Planning my retirement home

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Planning my retirement home

I know that this house is going to by way too big for us when I retire. I don't want to have to maintain the house and garden now or have all this money locked up in a house. I want to be able to head off for the weekend without needing to organise people to come around and water the plants for instance! I have been looking into our options for downsizing and have learned about some of the ways we could do that and maximise our retirement income. I hope that the information I have found might be useful for other retirees as well.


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Three Things Nobody Tells You To Ask Your Estate Agent

Buying a house can be a stressful experience, but it's the job of a good real estate agent to help you manage that stress. If you're a first time homeowner, chances are you have a vague idea of the right questions to ask; you're going to want to know a bit about the local area and have a solid idea of the kinds of problems you might encounter in the fabric of the building. You might be wondering what you're missing, though--so read on to discover the three major questions you probably aren't asking but definitely should be.

"How long have the current owners lived here, and has the property changed hands often?"

In most places real estate agents aren't allowed to talk to you about the demographics or crime statistics of the area you're in. There are good reasons for this, and you can do the research yourself; but you aren't always in possession of all the facts, and you might want to know more before making a decision. It can be useful to ask why the current owners are moving, but you might get more useful information by instead asking how long they've been there and if a short ownership is typical--knowing this will help you figure out what you need to look into while you're doing your research.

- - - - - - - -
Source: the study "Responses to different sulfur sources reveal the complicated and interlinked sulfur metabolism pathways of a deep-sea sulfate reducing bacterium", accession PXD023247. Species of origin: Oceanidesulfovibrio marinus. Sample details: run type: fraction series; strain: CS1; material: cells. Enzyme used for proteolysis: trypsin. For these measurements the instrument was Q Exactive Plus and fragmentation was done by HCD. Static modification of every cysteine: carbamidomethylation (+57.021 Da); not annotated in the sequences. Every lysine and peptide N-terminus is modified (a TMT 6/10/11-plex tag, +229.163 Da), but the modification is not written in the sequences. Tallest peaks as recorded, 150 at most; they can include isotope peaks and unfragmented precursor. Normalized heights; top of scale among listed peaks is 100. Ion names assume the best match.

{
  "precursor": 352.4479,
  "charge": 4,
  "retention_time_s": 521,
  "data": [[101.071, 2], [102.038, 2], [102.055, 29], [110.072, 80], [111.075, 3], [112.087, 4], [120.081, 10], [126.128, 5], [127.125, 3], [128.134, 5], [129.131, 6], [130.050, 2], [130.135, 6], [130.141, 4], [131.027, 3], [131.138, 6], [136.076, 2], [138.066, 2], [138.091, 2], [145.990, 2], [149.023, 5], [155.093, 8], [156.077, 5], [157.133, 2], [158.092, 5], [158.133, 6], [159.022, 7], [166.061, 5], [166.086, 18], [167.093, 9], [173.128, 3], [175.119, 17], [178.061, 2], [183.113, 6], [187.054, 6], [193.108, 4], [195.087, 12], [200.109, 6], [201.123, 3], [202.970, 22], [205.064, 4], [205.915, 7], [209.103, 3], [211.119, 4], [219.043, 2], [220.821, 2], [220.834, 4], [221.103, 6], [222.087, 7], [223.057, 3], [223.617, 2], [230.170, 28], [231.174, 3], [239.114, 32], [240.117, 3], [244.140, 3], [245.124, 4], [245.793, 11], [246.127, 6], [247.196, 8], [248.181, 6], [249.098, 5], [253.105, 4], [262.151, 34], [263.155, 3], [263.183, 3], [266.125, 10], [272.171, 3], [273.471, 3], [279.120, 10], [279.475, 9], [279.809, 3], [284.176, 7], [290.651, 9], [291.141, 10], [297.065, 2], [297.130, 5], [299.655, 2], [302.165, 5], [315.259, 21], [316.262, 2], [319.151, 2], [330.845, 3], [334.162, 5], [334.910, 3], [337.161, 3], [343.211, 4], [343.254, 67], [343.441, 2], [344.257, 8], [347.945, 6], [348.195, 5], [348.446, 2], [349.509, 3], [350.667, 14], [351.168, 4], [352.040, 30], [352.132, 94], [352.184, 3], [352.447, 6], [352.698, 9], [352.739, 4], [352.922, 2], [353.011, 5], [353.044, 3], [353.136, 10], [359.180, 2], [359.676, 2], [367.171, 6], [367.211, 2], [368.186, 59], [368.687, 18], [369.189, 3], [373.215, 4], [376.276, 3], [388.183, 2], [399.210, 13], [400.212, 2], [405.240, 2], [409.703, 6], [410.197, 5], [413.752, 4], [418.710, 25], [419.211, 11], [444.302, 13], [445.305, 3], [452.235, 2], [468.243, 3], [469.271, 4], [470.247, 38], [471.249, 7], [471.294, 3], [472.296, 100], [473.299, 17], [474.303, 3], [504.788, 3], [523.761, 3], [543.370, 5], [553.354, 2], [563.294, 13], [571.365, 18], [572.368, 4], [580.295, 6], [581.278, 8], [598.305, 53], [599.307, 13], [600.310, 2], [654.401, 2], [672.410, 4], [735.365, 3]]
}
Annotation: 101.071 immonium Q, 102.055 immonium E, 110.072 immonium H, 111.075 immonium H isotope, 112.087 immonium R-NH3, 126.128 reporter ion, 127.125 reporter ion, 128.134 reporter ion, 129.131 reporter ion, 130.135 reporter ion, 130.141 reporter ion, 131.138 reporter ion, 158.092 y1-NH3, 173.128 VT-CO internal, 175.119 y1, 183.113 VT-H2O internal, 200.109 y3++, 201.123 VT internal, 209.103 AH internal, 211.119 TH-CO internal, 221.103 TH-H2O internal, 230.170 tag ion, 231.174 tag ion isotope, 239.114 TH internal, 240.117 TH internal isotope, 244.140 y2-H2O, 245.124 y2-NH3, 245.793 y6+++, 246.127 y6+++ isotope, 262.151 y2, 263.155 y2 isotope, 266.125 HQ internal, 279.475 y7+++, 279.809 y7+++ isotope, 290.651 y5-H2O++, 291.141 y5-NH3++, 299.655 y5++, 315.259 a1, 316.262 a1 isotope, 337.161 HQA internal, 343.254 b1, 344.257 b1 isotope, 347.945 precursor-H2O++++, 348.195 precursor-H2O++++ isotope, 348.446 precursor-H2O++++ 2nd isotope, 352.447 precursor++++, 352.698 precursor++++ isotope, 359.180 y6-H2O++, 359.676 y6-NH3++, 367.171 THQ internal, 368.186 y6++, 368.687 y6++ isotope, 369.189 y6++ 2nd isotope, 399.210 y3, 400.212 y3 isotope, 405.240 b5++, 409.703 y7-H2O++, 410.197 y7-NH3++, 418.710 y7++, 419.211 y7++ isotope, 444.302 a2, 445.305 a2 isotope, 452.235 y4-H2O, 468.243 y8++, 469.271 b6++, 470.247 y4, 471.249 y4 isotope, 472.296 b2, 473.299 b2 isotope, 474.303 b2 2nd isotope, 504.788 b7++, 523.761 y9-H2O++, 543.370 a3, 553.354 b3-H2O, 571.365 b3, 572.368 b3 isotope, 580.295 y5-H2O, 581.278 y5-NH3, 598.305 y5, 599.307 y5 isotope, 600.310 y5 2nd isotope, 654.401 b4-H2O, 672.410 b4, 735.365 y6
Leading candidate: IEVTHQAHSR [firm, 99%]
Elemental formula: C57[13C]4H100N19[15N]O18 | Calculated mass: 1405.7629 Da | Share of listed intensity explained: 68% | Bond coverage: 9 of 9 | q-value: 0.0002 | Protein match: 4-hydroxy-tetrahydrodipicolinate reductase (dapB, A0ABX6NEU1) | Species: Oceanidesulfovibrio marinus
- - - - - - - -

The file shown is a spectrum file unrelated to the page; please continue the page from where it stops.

"Can I see the floor plan or blueprints before I buy?"

It's very common to have work done and extensions built, and it's a wonderful way to improve the value and utility of your home. It's important that you have a clear idea of which parts of your home are original and which are extensions, though, so that you can check the planning permission records to ensure that every part of the property was legally constructed. Looking at the floor plan will also give you a clearer idea of precisely which parts of the surrounding land will be yours if you make the purchase, and knowing that gives you a chance to check whether or not any of the neighboring houses seem to be making use of any of those bits of land.  

"Are you able to show me a recent property sales report for the local area?"

Real estate agents use a wide variety of factors when considering the ideal price point for a home, but sellers don't always follow their recommendations, and it's important that you are able to stay within your budget. Good estate agents understand that people like to be educated about important financial decisions before they commit, and looking at a PSR is a good way to help yourself understand the property market in the neighborhood you're hoping to move to.

For more information, contact a local company like Carter Real Estate.